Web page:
One of my guilty pleasures is watching Antiques Roadshow on PBS. There’s something oddly satisfying about making completely uneducated guesses about an item’s monetary value only to find out moments later unsatisfyingly how uneducated you really are. The most disappointing for me has always been hearing just how out of my price range the artwork is. Beautiful little pastel? $4,000. An effortless little pencil sketch? Better insure it for $10,000. Then along comes an oil painting… Yeah, $100,000 sounds about right. My hopes of someday filling my home with the work of master artists are clearly not based in reality. But while my story is nowhere near as interesting as some of the Roadshow guests, and my find will certainly not fund my childrens’ college funds, at least once in my life years ago I was at the right place at the right time.
It was a little junk shop in Sequim, WA (long-since shuttered, unfortunately)… As my wife and I wandered the meandering hallways of the rundown little house-turned-store, we looked through boxes and shelves for a hidden treasure. It was our lucky day. First it was a little Texas Ware splatter patterned bowl, still in use in our kitchen to this day. Next, a complete set of lawn darts in their original box. Still kicking myself over not buying that one, though in hindsight, it’s probably for the best that my three boys don’t have weighted spears to throw at each other. (Good Lord! Who ever thought those were a good idea for kids?!) And then, there, mixed in with a pile of velvet Elvises and terrible faded seaside prints, was a gorgeous oil painting of an aspen stand. It didn’t matter that the frame was a little dinged up (still is) or that the painting was a little dirty (still is). It was clearly the work of skilled artist and his deft touch shone through the grime.
When I get ready to walk out the door each morning, I’m greeted by the scene of sunlit aspen. I think back fondly to that day when my wife and I spent $50 more than we had on a painting that had no business being in a junk shop, and I’m thankful for finding treasures in unexpected places.
ISTE Coaching Standard 3. Digital age learning environments
Technology coaches create and support effective digital age learning environments to maximize the learning of all students.
If you’ve been a teacher for more than three days, you are probably up to your elbows in Scholastic Reading Club flyers. I’m always trying to find ways to avoid tossing the extras directly into the recycle bin, and this past year I finally came up with an idea for a project.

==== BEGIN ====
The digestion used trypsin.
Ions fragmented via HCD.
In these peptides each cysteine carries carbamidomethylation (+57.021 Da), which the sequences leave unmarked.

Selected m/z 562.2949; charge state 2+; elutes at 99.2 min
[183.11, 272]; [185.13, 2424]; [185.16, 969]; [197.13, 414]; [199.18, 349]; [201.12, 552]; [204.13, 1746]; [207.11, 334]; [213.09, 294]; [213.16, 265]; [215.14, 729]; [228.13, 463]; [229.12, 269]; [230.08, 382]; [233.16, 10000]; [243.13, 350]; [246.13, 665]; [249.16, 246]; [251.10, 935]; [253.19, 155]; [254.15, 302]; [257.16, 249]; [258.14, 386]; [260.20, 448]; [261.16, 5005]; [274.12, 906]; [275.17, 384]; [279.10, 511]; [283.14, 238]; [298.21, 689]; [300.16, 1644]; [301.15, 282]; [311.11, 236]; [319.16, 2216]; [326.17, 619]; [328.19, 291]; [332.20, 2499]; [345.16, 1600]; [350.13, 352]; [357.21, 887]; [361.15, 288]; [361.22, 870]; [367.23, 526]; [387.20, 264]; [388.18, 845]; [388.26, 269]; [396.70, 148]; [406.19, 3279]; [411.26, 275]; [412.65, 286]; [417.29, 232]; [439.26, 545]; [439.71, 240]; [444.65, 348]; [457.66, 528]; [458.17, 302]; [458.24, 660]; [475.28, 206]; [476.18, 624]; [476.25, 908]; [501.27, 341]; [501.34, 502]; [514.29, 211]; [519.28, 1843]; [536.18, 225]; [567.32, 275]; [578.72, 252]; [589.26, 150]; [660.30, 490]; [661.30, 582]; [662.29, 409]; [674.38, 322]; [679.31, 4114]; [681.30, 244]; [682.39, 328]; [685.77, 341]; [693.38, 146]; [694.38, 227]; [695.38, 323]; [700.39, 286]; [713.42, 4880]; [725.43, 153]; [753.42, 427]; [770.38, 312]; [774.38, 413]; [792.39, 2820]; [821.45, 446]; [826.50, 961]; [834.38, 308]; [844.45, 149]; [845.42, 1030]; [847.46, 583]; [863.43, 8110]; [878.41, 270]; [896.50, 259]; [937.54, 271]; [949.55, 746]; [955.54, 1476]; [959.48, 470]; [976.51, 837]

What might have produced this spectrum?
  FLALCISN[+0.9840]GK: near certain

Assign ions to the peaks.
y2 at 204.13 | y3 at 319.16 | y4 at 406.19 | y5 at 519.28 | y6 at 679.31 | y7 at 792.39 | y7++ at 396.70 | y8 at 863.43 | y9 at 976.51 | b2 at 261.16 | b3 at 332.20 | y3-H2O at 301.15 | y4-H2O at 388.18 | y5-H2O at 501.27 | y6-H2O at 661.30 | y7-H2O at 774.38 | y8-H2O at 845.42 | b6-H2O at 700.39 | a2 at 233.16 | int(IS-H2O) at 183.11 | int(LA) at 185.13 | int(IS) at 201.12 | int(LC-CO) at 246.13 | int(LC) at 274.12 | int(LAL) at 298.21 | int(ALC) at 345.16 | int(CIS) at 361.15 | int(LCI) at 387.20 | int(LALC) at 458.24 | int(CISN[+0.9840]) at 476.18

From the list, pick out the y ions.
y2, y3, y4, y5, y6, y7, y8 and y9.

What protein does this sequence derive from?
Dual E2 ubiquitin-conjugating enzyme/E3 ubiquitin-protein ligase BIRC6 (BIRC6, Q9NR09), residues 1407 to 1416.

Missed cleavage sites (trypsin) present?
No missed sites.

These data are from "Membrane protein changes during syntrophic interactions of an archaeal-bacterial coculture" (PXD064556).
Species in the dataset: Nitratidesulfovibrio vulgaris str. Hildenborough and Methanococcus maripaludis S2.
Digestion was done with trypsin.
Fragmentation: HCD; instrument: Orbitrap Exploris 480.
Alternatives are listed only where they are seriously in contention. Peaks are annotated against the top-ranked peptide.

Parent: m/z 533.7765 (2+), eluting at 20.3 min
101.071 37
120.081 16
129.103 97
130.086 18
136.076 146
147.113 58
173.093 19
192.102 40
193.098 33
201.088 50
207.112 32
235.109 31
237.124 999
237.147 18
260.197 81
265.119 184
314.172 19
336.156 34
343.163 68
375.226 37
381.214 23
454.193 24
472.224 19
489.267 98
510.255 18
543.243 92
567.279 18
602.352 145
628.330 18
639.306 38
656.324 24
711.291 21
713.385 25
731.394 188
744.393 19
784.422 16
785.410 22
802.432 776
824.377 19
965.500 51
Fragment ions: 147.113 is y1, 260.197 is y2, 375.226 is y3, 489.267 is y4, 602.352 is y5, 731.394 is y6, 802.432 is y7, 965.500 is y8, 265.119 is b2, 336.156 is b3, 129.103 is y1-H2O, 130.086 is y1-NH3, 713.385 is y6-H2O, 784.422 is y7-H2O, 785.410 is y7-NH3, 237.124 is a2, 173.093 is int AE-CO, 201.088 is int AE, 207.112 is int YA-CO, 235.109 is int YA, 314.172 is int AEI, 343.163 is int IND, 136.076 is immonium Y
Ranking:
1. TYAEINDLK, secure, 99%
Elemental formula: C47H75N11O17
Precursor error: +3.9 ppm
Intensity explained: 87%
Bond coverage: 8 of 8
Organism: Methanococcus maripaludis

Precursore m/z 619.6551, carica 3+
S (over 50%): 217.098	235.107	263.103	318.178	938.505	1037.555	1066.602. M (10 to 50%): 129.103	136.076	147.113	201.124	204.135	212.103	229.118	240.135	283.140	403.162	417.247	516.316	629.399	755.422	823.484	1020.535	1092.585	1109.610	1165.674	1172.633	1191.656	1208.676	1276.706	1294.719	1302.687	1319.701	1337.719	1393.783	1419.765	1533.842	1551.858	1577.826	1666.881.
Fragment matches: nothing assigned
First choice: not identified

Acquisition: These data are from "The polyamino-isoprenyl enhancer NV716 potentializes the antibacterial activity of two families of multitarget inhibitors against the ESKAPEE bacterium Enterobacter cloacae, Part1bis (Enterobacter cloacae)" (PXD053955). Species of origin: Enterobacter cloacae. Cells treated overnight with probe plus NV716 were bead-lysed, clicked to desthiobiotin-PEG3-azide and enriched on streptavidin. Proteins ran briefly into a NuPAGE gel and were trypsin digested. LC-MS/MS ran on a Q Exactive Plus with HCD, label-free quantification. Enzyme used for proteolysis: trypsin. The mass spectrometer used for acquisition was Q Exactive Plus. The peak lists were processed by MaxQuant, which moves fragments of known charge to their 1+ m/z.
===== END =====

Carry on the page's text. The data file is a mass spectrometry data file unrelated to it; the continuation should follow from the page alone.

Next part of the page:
SBA testing was looming (though not as much as the giant pile of Scholastic newsprint next to my desk) and students were losing patience with our endless figurative language cramming for test review (it’s pronounced “hyperbole” not “hyper-bowl”). In a moment of clarity, I created a Google Classroom for each of my fifth grade classrooms. Next I recorded a quick video introducing my lesson idea, similar to this one:
I created a Google Sheet (a completely new tool to my students) to act as a template for a partnered activity.
Finally, I compiled manila folders for each group, filled with Scholastic book order forms and a booklet of genre posters to assist with the task at hand. The task? Each pair of students had a $150 budget to “spend” on books for their classroom library. The only catch: the books had to be found in the Scholastic flyers and they had to buy at least two books from each of the listed genres (the same as the genre posters that had been on display in their classroom all year).
My fear? That things would go horribly wrong, horribly quick. (The fear was not assuaged by the fact I was being observed during this unit by my administrator). In reality, it proved to be one of the most dynamic and effective periods of learning I’ve been a party to. Kids worked collaboratively together and those that didn’t also had a chance to evaluate themselves and their partner at the end of the project by submitting a Google Form. I came away convinced that taking a risk and managing an activity outside of my comfort zone was not the easy way, but it was the right way.